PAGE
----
Poems for John Berger, Smokestack Books
I’ll confess to having known very little about John Berger, apart from distant memories of his groundbreaking TV series on art, Ways of Seeing. This anthology of tributes to the art critic, essayist, novelist and poet, therefore, published just a few months before his recent death, reveals something of what I was missing. He was resolutely an internationalist, but also rooted in one area: the small French village of Quincy, where he moved to escape from London.
In what amounts to a kind of festschrift for his 90th birthday, poets from across the world contributed a poem each to celebrate his achievements. And what a variety of forms and writing styles he inspired! Many of the more interesting come from poets I’ve never heard of before, including the editor Gareth Evans, whose ‘In Secret’ responds to photography through oblique descriptive statements that convey feeling rather than mere verisimilitude:
the knot of a face
the dog on three legs trying to scent the way in
the wind between the blocks
one or two thin trees
the guilt in the eyes and the joy
in the laced fingers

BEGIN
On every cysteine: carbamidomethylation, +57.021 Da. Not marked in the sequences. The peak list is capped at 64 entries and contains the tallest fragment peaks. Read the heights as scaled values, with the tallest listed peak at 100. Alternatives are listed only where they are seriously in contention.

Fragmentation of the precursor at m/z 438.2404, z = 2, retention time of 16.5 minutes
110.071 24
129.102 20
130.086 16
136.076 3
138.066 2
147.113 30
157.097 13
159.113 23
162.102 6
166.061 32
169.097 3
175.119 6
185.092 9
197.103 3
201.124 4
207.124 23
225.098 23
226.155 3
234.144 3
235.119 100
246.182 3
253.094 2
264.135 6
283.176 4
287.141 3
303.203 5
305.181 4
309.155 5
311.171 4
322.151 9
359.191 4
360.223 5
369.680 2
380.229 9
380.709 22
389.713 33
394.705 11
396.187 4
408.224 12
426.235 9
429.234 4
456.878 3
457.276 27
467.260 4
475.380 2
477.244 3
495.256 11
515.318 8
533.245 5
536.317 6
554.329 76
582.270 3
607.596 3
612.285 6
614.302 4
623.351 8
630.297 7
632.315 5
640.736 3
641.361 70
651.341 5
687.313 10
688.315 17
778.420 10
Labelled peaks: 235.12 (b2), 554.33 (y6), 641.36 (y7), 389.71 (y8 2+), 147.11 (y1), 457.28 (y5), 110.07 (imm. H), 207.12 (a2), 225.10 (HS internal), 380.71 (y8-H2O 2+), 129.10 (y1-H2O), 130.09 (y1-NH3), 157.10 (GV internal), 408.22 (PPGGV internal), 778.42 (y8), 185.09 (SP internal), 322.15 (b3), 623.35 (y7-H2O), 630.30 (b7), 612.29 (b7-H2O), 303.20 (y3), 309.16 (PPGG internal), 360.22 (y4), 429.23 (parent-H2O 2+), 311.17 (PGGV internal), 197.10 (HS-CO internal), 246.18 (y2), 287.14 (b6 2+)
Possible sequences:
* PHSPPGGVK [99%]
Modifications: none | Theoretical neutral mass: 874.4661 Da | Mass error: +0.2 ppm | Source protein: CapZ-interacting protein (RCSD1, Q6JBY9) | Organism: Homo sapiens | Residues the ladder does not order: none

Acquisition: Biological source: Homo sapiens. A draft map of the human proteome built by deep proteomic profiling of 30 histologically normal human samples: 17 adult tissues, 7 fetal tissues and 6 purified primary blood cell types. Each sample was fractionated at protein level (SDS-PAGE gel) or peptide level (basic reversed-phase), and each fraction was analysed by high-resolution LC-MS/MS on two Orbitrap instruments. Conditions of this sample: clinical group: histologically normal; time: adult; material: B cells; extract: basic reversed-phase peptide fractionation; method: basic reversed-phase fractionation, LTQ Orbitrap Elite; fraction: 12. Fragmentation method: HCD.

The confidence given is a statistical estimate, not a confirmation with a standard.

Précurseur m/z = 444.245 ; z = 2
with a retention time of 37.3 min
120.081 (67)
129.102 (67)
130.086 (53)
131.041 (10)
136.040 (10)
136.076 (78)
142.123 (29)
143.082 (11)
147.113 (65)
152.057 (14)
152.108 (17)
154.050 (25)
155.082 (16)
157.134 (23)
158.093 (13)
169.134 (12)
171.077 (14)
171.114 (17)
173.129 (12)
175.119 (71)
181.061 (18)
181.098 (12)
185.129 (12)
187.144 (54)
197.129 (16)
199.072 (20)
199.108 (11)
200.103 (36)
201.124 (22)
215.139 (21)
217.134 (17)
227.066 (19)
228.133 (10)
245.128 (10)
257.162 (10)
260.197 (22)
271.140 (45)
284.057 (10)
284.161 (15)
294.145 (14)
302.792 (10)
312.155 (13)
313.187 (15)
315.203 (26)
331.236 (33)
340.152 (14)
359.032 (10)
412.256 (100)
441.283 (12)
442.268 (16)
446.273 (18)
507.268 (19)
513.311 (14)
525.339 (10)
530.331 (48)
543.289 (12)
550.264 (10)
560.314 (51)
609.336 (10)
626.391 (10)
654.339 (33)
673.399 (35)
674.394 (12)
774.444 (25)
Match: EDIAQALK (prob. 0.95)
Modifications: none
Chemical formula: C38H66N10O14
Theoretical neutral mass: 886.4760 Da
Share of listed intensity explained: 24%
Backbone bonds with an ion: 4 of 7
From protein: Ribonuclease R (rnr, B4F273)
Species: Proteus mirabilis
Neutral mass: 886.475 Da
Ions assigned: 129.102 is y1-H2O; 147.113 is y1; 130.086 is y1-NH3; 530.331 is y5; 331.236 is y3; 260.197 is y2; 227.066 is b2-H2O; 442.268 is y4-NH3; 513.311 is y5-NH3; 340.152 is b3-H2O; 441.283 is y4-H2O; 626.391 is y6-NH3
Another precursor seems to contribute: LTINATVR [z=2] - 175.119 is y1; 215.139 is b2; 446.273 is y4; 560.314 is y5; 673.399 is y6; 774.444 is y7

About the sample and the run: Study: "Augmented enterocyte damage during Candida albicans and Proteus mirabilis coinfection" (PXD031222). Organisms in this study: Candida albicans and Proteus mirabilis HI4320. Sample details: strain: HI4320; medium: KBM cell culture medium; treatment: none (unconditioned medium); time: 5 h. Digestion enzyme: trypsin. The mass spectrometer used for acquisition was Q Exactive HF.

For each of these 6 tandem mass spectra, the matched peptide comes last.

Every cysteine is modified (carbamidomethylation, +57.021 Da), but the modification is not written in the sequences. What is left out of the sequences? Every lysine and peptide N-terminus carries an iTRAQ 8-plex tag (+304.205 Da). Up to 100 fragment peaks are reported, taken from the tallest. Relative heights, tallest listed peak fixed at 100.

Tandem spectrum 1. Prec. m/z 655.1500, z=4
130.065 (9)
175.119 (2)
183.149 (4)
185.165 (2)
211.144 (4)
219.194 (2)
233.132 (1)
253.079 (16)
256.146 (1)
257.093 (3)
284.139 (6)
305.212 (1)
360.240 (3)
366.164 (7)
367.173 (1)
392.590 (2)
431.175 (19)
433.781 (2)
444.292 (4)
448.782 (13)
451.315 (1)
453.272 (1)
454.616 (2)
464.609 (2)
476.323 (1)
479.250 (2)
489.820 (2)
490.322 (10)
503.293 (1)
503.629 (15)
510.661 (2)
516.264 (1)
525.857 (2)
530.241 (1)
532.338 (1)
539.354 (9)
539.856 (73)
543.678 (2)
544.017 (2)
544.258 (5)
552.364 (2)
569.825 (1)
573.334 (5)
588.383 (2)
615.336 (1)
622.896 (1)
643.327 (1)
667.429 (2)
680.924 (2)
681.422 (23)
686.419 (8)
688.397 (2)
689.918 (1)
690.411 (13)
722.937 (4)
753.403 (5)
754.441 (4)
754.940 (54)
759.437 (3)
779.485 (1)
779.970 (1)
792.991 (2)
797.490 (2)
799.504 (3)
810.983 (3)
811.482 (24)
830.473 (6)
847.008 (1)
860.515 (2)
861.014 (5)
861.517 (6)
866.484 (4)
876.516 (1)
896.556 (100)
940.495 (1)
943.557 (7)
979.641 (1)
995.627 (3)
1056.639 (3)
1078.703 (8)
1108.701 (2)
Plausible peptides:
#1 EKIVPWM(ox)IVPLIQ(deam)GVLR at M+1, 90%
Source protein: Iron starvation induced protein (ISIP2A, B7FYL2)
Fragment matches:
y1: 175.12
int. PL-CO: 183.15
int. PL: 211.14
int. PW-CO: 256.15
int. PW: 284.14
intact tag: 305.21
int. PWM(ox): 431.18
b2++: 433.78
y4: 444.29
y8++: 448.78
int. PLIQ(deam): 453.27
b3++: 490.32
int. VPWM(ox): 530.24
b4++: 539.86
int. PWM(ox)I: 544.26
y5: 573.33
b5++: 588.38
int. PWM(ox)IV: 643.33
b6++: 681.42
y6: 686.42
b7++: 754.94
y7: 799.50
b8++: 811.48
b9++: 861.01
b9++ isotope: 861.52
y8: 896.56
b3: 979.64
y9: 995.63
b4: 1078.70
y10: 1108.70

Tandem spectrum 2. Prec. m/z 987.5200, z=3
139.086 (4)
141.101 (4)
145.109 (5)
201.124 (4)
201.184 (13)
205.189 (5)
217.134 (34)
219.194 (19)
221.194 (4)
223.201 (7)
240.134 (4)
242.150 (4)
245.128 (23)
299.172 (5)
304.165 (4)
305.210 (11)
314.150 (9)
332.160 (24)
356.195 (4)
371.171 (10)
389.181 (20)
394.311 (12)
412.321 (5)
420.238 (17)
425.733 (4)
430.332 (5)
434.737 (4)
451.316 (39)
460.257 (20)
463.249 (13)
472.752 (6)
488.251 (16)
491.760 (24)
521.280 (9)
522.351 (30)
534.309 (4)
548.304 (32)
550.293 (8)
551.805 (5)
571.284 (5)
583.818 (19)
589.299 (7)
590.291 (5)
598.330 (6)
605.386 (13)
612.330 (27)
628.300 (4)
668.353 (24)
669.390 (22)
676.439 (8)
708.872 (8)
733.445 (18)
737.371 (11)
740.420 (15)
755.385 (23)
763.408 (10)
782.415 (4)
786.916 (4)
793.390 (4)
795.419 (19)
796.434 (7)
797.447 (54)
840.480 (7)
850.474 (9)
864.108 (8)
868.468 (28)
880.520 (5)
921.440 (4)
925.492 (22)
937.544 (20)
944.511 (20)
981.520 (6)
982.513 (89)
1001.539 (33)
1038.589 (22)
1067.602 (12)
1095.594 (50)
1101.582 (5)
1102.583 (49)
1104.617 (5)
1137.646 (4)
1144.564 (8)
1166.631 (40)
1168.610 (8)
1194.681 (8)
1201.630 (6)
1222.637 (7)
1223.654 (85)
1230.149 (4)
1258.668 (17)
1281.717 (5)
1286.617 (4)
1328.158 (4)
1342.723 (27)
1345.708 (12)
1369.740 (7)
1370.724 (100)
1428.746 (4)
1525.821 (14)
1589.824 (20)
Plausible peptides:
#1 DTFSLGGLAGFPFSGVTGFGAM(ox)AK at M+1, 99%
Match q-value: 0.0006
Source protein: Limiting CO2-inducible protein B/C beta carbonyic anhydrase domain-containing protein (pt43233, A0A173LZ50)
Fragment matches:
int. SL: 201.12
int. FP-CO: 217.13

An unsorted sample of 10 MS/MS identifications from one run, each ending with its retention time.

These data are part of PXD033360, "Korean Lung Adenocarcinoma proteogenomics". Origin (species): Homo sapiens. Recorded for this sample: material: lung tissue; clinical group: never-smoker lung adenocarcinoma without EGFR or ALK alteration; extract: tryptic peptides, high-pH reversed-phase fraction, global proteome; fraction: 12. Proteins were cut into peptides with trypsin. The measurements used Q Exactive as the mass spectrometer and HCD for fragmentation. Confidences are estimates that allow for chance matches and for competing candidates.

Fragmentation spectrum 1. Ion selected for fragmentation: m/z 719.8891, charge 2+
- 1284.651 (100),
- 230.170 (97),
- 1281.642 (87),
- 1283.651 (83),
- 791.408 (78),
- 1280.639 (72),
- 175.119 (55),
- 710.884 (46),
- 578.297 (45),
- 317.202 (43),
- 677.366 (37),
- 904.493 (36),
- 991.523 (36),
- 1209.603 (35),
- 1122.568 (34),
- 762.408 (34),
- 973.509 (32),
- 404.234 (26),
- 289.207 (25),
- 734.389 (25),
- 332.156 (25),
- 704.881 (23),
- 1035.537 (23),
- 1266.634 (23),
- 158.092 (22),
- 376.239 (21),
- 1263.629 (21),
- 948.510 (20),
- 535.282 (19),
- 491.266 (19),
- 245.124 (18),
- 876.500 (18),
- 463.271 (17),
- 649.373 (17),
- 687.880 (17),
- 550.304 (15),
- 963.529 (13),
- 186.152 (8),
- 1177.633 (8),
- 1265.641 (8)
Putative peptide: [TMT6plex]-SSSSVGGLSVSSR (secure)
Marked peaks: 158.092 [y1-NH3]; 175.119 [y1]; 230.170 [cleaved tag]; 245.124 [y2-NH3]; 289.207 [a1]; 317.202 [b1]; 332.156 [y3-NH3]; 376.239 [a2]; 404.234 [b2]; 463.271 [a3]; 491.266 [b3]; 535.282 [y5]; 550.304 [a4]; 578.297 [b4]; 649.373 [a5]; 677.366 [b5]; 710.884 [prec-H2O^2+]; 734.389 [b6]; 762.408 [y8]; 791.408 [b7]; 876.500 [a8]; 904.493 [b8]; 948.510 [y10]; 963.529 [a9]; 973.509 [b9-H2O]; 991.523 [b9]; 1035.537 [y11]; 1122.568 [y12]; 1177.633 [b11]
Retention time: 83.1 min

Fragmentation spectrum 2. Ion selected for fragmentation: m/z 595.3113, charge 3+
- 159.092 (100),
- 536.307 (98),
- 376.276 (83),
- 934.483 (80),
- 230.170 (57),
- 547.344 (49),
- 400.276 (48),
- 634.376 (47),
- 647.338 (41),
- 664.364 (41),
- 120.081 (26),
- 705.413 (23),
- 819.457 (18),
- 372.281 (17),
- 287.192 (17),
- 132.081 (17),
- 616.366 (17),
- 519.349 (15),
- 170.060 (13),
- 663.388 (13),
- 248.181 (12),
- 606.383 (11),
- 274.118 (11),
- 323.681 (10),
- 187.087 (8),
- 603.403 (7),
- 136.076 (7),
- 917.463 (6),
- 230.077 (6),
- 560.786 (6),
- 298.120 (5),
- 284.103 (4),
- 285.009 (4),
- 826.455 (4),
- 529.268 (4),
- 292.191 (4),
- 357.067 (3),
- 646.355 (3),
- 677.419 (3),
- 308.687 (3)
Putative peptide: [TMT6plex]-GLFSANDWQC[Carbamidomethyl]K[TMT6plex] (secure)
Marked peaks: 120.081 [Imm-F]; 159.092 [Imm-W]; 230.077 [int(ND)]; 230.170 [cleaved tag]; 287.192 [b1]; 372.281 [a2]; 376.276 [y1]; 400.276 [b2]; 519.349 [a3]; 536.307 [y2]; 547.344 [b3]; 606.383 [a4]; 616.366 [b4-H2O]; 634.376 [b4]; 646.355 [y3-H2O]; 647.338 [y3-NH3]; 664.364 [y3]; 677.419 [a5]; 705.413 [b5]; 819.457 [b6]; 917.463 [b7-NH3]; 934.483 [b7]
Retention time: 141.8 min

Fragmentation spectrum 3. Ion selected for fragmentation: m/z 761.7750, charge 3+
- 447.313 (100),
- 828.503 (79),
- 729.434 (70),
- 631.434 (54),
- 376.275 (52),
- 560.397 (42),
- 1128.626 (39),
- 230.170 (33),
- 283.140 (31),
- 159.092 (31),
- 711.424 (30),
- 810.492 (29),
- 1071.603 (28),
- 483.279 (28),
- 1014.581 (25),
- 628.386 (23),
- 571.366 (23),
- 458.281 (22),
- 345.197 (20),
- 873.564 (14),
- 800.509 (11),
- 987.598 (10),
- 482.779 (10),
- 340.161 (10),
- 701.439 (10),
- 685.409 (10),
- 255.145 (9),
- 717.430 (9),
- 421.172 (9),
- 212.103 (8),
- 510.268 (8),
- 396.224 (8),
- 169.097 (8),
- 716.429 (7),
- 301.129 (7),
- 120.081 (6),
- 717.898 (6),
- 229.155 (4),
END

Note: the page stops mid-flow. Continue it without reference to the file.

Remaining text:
The anthology includes fine poems by poets as well-known as Andrew Motion and John Burnside, but I’ll freely admit that I love finding good poets I’ve never heard of from around the world. Poetry is an international language that communicates through sound and image, and I think Berger would have been very pleased to see how far his writings have travelled. I love, for instance, the narrative prose poems of Mukoma Wa Ngugi’s ‘Portraits of My Grandfather’, again taken from photographs, this time set in Africa. Or Michael Rosen’s evocations of growing up in a Communist household.
History, place, and the survival of goodness are often the themes of these poems. A poem like Jura Soyfer’s ‘Matuska Speaks’ evokes the madness of Nazism through the voice of a serial killer:
There’s two kinds of mass murderer:
One they call a criminal,
The other without demur
They promote to general.
Of the two, who’s more gaga,
The world or old Matuska?
As a tribute to a thinker and writer of world renown, this is a lovely book. It’s also full of great poems. If it gets people to look more deeply into the work of John Berger, then it’s done its job; but it’s also a great anthology of world poetry.